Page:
An Indy 500 Rookie's Impressions: There's A Lot To Be Said For Tradition

May 27, 2012; Indianapolis, IN, USA; The sun rises over the front stretch grandstands and scoring pylon prior to the running of the Indianapolis 500 at the Indianapolis Motor Speedway. Mandatory Credit: Andrew Weber-US PRESSWIRE

Few things stay the same in our ever-changing lives, which is why traditions might just be underrated.

When NASCAR started making mass changes at the height of its popularity midway through last decade, I was in favor of almost everything officials were doing.

New points system to create a playoff? Great idea!

Moving the Labor Day Weekend race from rural South Carolina to Southern California? Smart move!

There were two main reasons for this: First, I was new to the sport and had no sense of history; second, I was young enough that traditions didn't matter much to me. Whatever decisions would "grow" NASCAR seemed wise, traditions be damned.

But the older I get, the more I realize how important traditions really are. And nothing emphasized that more than attending my first Indianapolis 500 on Sunday.

In the days and weeks leading up to the race, everyone I talked to said the exact same thing: Make sure you're down on the starting grid for the final hour before green flag, because it's unlike anything else.

Because of this, I had incredibly high expectations. But you know what? They were right. I'd never experienced anything like the pre-race buildup to the 500.

Indianapolis Motor Speedway and the Indy 500 are special because the pagentry and traditional elements of the event never seem to change. The people and the cars do, but the race really doesn't.

From marching bands on the frontstretch in the morning to the "Drivers to your cars!" command at noon, from Jim Nabors singing "Back Home Again In Indiana" (via video this year) to Mari Hulman George's distinguished "Start your engines," I could feel the importance of just going through each ritual, one by one.

The one thing we can count on in life are traditions, because everything else changes. We lose family members and friends, move away from our childhood homes, switch jobs and find new relationships.

In that sense, there's a great degree of comfort in familiarity. Sometimes, we like to do things for no other reason than because we've always done it that way.

My girlfriend grew up in Indiana and makes an annual pilgrimage back to Indianapolis for the 500. Two years ago, she missed the race for the first time in her life and deeply regretted it. She won't make that mistake again.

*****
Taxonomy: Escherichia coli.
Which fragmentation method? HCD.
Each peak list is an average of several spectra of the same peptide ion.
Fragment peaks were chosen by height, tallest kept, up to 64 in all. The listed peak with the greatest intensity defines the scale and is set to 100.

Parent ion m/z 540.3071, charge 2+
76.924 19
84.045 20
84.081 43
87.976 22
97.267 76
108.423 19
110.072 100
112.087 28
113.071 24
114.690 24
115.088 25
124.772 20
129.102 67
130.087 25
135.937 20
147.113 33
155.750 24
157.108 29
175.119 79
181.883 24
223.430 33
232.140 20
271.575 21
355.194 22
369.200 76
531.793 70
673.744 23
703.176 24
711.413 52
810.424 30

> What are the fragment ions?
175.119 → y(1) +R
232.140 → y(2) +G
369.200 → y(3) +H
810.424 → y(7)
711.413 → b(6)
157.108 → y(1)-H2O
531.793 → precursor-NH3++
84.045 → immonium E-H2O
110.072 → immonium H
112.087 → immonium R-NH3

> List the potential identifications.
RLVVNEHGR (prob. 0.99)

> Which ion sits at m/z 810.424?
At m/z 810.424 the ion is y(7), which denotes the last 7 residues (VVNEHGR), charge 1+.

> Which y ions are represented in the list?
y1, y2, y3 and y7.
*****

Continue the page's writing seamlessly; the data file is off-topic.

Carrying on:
I get the sense that for as long as she can, she'll make the journey every year to attend the 500, sit at the annual parade through downtown and enjoy one of life's few constants. In her family, that's just what they do. Back home again in Indiana.

As an Indy 500 rookie, I soaked up every moment. There was a sense of gravitas at the track – like everyone respected the place and its history – but also a child-like joy that came with experiencing Race Day at such a place. All 200,000-plus people in attendance experienced the traditions together.

Why is Indy such a rarity?

All professional sports – not just NASCAR – have done an outstanding job of ruining traditions in the last 20 years. In the rush to build the latest and greatest new stadiums and tracks, with sparkling suites and high-tech amenities, the places where we can relive so many memories have been demolished.

As a Denver Broncos fan, for example, I'd give anything to go back to the old Mile High Stadium. The new stadium is nice, sure, but it's not Mile High. And though Mile High may have been a dump, it was our dump. Now it's just a parking lot.

My views on some of NASCAR's decisions have changed as a result of these realizations. For example: I now have no doubt the traditional Southern 500 date should never have been taken away from Darlington. And while I've long been a fan of the Chase, I'm starting to see how emphasizing the final 10 races has hurt the first 26.

In NASCAR, the only thing that has stayed the same recently is the drivers themselves. Everything else – the points system, rules, schedule, cars, tracks, track surfaces, sponsors, start times, race names – has been changed in ways both big and small over the last 10 years.

Certain elements of the sport have to change with the times, but the Indy 500 made me realize how important it is to find certain traditions and stick with them.

NASCAR tracks should keep doing everything they can to build traditions. Whether it's bringing back the same national anthem singer every year like Atlanta, keeping the race name the same like at the Coca-Cola 600 or designating a special campground area like Bristol's Jelloville, all tracks need to emphasize familiarity.

In life, we all need some constants to hold on to. So when sports abandon traditions, it feels like they're abandoning us, too.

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